One of the most important things you can do for your work culture is keep an eye on how you might be influencing it—and radical candor can help you accomplish this. If you’re regularly asking for guidance from your employees and colleagues, and have built trusting relationships so their feedback is sincere, they will make your influence (good and bad) clear to you. 

Besides depending on guidance from your employees and colleagues, be self-aware. Understand that your words carry a lot of weight—what feels like a minor suggestion to you could be taken as a direct challenge. Make sure your employees understand that they can trust you to challenge them directly when need be—they don’t need to read into your offhand comments or suggestions. Be aware that your actions carry weight too. If you are acting out of line with your organization’s values, your team members will take it as a signal that they can act the same way. Make sure your behaviors always align with the culture you’re trying to create. This is especially important when it comes to making mistakes. Always own your mistakes and find a way to fix them—build accountability into your work culture. 

Given all your other work, it will be tempting to push small, seemingly unimportant decisions off onto someone else, usually HR. However, doing so allows HR to dictate your culture, without regard for your principles of caring personally and challenging directly. Take the time to decide if there will be alcohol at that staff holiday party, or what to do when a team member accidentally pushes a colleague to tears with jokes.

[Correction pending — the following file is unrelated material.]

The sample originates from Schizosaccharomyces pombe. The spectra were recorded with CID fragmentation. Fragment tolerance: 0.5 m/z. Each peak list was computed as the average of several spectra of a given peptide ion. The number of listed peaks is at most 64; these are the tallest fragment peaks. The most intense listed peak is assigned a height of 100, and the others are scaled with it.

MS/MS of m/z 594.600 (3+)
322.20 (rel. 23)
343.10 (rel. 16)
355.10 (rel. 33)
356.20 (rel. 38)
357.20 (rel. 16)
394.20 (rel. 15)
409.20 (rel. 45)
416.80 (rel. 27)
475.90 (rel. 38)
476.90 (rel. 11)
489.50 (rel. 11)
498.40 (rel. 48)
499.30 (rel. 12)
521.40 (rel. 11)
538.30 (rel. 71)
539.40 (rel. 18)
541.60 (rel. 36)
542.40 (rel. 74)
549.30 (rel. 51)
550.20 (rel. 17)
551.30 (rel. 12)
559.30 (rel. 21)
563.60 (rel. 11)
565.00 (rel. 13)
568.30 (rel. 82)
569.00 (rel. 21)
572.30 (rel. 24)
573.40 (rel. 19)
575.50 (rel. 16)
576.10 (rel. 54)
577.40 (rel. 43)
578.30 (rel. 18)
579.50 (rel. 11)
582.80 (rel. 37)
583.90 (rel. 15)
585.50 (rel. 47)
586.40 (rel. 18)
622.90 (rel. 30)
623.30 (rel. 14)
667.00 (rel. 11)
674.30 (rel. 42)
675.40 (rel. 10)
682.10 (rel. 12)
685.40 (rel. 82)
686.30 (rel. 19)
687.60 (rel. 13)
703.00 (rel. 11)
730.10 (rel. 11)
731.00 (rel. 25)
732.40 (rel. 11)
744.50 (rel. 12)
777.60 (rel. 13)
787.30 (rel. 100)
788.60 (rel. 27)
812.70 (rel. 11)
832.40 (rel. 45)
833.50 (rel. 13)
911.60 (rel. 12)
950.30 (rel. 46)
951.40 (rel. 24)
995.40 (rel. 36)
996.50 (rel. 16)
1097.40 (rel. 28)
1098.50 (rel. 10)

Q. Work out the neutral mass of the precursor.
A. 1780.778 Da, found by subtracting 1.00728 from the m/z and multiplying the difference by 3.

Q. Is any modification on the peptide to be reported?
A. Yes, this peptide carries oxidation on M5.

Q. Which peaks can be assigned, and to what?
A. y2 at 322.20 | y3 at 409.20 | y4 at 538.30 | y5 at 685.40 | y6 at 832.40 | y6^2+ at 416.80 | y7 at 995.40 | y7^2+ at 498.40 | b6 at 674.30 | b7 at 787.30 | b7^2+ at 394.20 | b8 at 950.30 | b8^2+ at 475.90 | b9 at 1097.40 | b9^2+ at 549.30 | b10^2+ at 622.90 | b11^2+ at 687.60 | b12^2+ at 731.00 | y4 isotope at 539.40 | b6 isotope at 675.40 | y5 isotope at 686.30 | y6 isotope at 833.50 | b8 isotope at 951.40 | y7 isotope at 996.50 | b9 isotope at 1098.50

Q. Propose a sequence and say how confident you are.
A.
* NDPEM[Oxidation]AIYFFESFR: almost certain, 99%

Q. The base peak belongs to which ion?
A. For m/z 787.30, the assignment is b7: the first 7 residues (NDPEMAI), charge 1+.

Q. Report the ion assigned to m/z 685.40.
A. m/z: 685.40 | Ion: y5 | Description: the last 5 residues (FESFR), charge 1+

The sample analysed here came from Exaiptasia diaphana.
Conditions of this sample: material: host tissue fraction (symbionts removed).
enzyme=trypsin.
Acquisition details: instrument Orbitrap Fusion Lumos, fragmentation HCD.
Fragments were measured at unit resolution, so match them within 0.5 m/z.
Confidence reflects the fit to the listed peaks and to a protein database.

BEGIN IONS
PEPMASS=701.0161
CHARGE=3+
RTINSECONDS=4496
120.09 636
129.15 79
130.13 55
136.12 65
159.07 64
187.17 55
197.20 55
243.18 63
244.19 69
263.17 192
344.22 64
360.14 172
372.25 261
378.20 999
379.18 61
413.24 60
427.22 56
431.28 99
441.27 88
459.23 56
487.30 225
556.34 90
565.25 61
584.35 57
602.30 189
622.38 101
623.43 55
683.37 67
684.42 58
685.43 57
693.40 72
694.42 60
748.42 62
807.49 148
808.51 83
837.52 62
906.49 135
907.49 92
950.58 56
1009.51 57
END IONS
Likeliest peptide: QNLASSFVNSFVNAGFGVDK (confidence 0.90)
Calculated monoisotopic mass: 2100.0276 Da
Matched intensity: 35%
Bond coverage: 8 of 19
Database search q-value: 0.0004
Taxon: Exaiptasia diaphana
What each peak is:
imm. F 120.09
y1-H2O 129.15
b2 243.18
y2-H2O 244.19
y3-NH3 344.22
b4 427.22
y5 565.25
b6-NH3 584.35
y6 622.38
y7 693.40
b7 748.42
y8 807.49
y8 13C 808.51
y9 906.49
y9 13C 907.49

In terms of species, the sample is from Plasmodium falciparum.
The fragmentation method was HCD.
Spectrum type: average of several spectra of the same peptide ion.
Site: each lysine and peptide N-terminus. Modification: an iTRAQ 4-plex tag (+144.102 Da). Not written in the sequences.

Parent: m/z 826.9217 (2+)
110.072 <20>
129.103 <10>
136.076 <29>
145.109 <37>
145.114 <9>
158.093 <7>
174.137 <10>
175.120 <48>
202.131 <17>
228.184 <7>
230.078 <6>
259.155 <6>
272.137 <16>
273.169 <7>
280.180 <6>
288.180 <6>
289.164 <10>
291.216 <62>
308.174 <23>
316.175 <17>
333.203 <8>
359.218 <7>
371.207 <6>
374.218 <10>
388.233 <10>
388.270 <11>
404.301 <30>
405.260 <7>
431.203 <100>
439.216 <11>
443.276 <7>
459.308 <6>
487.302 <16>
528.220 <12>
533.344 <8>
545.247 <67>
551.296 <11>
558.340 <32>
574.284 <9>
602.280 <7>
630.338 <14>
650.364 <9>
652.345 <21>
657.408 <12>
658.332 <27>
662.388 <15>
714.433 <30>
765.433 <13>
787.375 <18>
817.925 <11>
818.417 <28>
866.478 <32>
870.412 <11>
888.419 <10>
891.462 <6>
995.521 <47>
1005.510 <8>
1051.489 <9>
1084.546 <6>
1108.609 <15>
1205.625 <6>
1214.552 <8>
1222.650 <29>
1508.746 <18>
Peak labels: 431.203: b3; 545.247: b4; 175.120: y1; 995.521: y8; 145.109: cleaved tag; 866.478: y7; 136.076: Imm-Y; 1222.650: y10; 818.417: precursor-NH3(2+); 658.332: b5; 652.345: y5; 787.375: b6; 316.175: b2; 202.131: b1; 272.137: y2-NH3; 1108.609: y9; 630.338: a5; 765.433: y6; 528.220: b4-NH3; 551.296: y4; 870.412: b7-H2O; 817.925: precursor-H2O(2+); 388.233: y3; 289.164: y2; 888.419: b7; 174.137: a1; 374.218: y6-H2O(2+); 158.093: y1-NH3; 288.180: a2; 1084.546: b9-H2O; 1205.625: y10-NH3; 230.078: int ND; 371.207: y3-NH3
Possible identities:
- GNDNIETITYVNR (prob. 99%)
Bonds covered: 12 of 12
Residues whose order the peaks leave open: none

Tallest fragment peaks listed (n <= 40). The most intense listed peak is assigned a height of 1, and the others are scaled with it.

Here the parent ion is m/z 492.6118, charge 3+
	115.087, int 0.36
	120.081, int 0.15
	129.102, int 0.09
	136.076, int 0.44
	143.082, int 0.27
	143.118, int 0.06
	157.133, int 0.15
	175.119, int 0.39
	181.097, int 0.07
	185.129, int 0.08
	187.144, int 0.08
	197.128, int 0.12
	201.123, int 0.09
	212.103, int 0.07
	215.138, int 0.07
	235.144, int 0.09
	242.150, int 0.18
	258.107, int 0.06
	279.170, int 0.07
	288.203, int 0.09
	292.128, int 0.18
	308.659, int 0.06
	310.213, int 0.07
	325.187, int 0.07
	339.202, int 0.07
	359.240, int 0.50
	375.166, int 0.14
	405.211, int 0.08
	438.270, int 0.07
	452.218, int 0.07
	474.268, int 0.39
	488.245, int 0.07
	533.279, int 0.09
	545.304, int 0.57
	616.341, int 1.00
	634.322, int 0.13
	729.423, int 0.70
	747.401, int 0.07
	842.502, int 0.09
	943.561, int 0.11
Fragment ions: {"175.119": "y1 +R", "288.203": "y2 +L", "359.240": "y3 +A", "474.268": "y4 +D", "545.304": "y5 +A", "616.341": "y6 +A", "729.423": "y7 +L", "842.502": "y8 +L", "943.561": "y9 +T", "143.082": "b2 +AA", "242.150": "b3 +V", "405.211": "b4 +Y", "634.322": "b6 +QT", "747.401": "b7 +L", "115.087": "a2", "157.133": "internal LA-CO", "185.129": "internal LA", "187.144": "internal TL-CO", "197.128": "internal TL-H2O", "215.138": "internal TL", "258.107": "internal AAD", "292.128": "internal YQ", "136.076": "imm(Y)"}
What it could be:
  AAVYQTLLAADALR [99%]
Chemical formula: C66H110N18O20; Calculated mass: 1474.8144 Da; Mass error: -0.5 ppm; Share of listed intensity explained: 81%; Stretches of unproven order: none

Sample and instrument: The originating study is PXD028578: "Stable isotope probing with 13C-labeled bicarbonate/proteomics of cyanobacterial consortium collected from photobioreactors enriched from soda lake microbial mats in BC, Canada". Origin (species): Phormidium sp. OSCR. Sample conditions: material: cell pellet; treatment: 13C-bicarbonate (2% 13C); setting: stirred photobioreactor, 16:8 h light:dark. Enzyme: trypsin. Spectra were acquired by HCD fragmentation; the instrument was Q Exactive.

Finally, put some thought into building an office environment that demonstrates care for its employees though small details—such as putting the coffee that you know your employees like in the breakroom, or giving your team a selection of desk chairs to choose from. 

What Radical Candor Creates

When you commit yourself to caring personally about your team members and challenging them directly, you become a great boss. You build strong relationships with your team members, create a culture of sincere and helpful guidance, put together growth plans that make sense and have personal motivations built in. With this kind of support and radical trust, your team members will consistently bring their best selves to their work and their collaboration, delivering results that you’d never be able to accomplish alone. 

Radical Trust Is Essential for Radical Candor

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Here's what you'll find in our full Radical Candor summary:

  • How you have to be direct with people while also caring sincerely for them
  • Why relationships are an essential part of successful leadership
  • How to create a strong team culture that delivers better results

Rina Shah

An avid reader for as long as she can remember, Rina’s love for books began with The Boxcar Children. Her penchant for always having a book nearby has never faded, though her reading tastes have since evolved. Rina reads around 100 books every year, with a fairly even split between fiction and non-fiction. Her favorite genres are memoirs, public health, and locked room mysteries. As an attorney, Rina can’t help analyzing and deconstructing arguments in any book she reads.